Whoever wrote it didn’t start from what HealthWatch is and how it fits into the overall plans for ‘Liberating the NHS’. It seems possible that whoever wrote it doesn’t know what HealthWatch is and how it fits in. The paper paints a confused picture of a HealthWatch whose independence is mainly a kind of Orwellian doublethink, or in modern terminology, spin. Here’s a flavour of it:

Both locally and nationally, it will be important for HW to be impartial. It should not be in the pocket of a particular interest group. It should be free to make judgements about care without undue influence from external bodies. But this should not mean it is unconnected to the wider health and social care system, nor that it will never have a distinct point of view. Locally and nationally, it is important that HealthWatch is connected, that it makes the right contacts across the system so that it can make efficient referrals and influence effectively.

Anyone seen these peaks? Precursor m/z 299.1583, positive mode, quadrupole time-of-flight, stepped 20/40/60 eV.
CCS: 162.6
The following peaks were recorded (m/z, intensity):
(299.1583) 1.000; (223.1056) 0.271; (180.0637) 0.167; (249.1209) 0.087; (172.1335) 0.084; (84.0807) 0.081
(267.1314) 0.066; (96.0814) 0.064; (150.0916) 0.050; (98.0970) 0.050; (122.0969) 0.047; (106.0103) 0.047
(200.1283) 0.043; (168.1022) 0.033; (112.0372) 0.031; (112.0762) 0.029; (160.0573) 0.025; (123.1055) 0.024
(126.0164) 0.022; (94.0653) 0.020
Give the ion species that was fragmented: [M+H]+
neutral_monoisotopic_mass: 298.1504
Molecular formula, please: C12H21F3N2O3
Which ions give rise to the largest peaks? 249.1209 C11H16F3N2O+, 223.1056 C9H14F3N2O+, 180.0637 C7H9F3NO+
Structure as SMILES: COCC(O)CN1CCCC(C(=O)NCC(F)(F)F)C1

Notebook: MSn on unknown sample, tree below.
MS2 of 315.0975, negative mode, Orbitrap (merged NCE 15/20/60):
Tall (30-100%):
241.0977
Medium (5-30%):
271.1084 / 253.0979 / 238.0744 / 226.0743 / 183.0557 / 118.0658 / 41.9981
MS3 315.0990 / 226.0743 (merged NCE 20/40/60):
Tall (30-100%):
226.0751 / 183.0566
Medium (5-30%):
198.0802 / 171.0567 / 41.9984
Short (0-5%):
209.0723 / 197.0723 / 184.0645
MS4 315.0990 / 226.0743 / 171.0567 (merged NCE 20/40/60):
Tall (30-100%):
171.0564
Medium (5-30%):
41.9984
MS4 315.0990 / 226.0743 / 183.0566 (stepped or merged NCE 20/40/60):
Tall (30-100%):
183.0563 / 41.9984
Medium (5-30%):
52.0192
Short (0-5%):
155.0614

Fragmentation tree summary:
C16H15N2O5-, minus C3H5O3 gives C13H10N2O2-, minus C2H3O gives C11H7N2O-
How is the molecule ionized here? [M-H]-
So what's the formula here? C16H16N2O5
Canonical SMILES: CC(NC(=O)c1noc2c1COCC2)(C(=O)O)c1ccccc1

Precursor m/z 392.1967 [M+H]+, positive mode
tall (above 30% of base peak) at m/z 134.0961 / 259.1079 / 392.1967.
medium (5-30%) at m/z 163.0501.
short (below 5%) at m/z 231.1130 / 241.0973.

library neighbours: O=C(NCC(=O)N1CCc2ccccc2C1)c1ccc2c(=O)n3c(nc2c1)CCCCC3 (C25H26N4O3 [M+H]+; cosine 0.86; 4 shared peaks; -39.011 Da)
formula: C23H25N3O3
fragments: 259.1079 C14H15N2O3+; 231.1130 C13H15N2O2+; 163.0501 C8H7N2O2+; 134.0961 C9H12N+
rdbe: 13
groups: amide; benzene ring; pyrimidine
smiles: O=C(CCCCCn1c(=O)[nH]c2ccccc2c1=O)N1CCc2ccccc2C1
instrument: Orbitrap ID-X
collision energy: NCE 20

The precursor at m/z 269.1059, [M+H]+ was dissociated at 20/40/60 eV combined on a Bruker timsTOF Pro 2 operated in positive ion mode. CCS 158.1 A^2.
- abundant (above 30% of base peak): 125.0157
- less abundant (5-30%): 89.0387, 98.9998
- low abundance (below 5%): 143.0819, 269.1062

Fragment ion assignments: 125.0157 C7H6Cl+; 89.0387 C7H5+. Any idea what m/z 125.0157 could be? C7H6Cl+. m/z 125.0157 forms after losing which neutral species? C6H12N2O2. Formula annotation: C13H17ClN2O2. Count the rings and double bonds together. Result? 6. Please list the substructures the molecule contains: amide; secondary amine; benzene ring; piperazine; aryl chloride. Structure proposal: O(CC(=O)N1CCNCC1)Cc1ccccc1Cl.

So HealthWatch must remain impartial and have a distinct point of view at the same time, not be in the pocket of a particular interest group but at the same time make the right contacts, make judgements without undue influence but at the same time be connected and influence effectively. Taken as a whole, this is saying precisely nothing. The paper is a hoax.

To complete the task and get my tick in the box, I submitted this response. The numbers in square brackets are paragraph numbers in the paper:

1. Do you agree with the approach set out in the paper?

The approach set out in the paper is confused and impractical. I do not agree with it.

One of the confusions is over local HealthWatch’s impartiality. It cannot be impartial and also take a view [5]. As soon as it takes a view, it will have become partial. It cannot be “constructive and balanced” [23] and also free to speak “without fear or favour” [6]. As soon as it speaks out on an issue of any importance or urgency, it will have lost its constructiveness and balance, and as soon as it puts forward any constructive and balanced view, it will have entered into local NHS politics.

Another confusion is over funding. According to the paper, HealthWatch “should not be in the pocket of a particular interest group” [5] and yet also “directly accountable to the local authority for how well they spend public money” [16]. It cannot be both at the same time. A local authority is an interest group, and “in the pocket” is an embarrassingly accurate turn of phrase under the circumstances.